“It focuses more on getting people more of what they do want rather than what they don’t. Instead of focusing on what’s wrong and not working in their life, now we’re switching to a focus on what is working and their strengths.”
— Gina Toothaker, LPC CAC III and program director for Craig Mental Health, about the role of positive psychology in treating mental illness
Colorado West Mental Health is subtly shifting its focus.
With a new emphasis on positive psychology and armed with new tools and resources for Craig residents, Colorado West is ready to approach mental health from a new angle, Gina Toothaker said.
“Positive psychology is a type of therapy that’s been around a little while. It’s very strength based,” said Toothaker, a licensed professional counselor, certified addictions counselor level 3 and program director for Craig Mental Health. “It focuses more on getting people more of what they do want rather than what they don’t. Instead of focusing on what’s wrong and not working in their life, now we’re switching to a focus on what is working and their strengths.”
Toothaker said the organization always is looking to expand practices, but the new practices it tries are evidence based with therapies, techniques and research to back them and prove they work.
Toothaker said she liked positive psychology because it can be used with all age levels, adults and kids alike.
Something as simple as expressing gratitude, Toothaker said, can go a long way in combating mental health issues.
“People who practice gratitude, like identifying three things they’re grateful for each day, research indicates it actually helps alleviate depression,” Toothaker said.
Although the holidays generally bring merriment and cheer, Toothaker said it can also be one of the more difficult times of the year for people.
“Holidays can magnify a loss, make a person feel more lonely than normal, or magnify financial struggles," she said. "People have unrealistic expectations about the holidays. People get set up to think the holiday’s are supposed to be this Norman Rockwell painting and it often doesn’t work out that way.”
Toothaker added the simple lack of sunshine in winter months can elevate feelings of depression.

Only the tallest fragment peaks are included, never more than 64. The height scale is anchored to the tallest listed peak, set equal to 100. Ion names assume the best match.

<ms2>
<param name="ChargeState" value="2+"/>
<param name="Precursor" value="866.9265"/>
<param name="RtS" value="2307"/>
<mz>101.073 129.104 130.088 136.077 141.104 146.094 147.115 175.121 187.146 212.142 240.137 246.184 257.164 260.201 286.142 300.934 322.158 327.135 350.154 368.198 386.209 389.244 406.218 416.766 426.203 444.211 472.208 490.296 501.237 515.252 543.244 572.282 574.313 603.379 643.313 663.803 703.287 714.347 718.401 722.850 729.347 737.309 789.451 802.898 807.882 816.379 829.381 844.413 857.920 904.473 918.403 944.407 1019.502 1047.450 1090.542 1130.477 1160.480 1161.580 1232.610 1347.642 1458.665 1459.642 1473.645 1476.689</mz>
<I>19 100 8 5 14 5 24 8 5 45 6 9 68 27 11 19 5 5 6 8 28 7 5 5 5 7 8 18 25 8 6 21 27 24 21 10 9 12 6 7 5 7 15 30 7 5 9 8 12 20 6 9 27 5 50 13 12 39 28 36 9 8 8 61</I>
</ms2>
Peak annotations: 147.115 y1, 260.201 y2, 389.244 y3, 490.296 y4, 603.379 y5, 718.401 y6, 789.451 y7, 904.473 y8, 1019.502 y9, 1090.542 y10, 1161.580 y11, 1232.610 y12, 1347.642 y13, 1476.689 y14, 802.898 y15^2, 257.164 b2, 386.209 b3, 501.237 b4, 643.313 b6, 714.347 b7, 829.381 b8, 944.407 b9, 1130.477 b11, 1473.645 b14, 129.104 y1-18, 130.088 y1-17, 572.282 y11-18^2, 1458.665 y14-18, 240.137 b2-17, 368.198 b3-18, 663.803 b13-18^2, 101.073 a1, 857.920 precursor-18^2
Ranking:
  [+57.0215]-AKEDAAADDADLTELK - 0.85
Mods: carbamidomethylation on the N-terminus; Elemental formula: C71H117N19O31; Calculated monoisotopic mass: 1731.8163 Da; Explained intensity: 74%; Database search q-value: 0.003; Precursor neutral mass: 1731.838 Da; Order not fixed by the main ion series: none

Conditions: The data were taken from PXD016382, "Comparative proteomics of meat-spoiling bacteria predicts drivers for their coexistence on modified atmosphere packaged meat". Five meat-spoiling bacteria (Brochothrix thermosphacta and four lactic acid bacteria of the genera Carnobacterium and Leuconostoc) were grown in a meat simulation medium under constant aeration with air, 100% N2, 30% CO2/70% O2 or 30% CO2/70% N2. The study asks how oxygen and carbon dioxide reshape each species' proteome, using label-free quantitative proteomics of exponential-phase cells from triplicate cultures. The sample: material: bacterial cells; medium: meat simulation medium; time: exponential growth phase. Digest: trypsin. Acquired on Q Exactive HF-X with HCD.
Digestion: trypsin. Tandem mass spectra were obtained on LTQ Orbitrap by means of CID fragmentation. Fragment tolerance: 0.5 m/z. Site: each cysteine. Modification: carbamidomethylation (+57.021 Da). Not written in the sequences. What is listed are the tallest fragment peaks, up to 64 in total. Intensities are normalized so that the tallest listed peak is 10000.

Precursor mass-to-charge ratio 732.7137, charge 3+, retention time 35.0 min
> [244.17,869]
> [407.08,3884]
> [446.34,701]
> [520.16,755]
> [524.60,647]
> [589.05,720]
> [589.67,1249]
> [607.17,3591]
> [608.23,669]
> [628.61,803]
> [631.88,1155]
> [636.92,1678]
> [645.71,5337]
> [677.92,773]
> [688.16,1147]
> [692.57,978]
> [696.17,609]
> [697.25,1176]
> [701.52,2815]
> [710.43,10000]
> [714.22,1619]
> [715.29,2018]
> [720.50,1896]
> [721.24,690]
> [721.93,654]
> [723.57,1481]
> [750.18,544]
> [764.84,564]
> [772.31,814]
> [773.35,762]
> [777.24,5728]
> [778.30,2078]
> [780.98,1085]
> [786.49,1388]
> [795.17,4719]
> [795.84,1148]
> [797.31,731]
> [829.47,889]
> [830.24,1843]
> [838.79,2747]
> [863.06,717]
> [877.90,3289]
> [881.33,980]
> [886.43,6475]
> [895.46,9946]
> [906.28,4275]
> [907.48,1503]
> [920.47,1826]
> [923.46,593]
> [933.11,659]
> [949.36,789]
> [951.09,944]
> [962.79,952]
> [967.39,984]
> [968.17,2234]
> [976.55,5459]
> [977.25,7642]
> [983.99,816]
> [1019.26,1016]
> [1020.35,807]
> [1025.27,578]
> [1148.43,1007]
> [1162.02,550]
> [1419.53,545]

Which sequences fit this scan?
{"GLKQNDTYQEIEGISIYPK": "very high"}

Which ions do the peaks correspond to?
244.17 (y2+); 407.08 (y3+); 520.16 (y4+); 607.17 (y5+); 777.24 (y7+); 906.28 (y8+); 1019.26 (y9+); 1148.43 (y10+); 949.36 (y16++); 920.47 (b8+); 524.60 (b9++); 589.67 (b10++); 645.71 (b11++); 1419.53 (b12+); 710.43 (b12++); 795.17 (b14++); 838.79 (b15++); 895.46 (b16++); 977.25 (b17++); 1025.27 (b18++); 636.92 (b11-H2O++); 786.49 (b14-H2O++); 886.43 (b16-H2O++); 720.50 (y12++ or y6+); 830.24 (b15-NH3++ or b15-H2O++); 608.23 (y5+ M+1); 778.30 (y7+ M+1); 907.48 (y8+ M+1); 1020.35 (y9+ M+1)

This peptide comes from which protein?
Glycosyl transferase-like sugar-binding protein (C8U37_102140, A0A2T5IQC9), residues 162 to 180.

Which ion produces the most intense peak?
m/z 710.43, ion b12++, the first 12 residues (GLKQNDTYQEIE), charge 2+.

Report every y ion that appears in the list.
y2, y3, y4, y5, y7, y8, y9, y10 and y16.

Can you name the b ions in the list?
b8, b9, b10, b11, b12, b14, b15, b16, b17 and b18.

But Colorado West has some new tools and resources they’re ready to use in the prevention and treatment of mental illness.
One resource is www.mystrength.com, a website self-described as a health club for your mind.
“It’s a really cool website because it’s user friendly and anyone can go on, sign up and create an account,” Toothaker said. “It’s like a technologically based self help thing for people who like to do things on their own. It’s a pretty cool interactive site.”
The site sends quotes, information and inspirational messages along with offering assessments, exercises and practices for users to participate in. The site can be tailored to any spiritual or religious beliefs, so quotes are geared towards your preferences.
Toothaker said the site requires a pass code for first time users. She said a pass code anyone can use is wellnessweb.
Another website Toothaker said Colorado West is promoting is www.mantherapy.com
Although a little bit controversial, Toothaker said the website is geared specifically towards men and helping them in a way more comfortable to them.
“Dr. Rich Mahogany” leads men through the web site, which offers insight and help that any manly man might need, including humorous information on how long it should take a man to grow a mustache and the lightest weight bowling ball acceptable for a man to use before his man card is revoked and chest hair removed.
It’s 12 pounds, by the way.
Toothaker said historically men have been less likely than women to seek help for mental health issues. But according to the web site, men commit suicide at a much higher rate than women.
Aside from online resources, Colorado West held their first mental health first aid course in Craig and had 24 participants attend the 12-hour course over two days at the safety center.
Toothaker said the course offered information on basic mental health issues, what to look for, how to know if somebody you know or care about is struggling, what to say to someone facing mental health issues, how to listen and how to get help.
“It’s a pretty phenomenal course. I hope to be able to bring more of those there,” Toothaker said. “Every one I’ve ever spoken to about it has thought it was amazing. Most report using the material within a week.”
Toothaker said health care is headed in a direction where overall wellness includes mental health as well as physical wellness, adding the two are interconnected.
“It’s still a pretty big problem in this community, but now we can treat it in a different context,” Toothaker said. “We’re trying to help the community be in more of a preventative mindset.”
Darian Warden can be reached at 875-1793 or firstname.lastname@example.org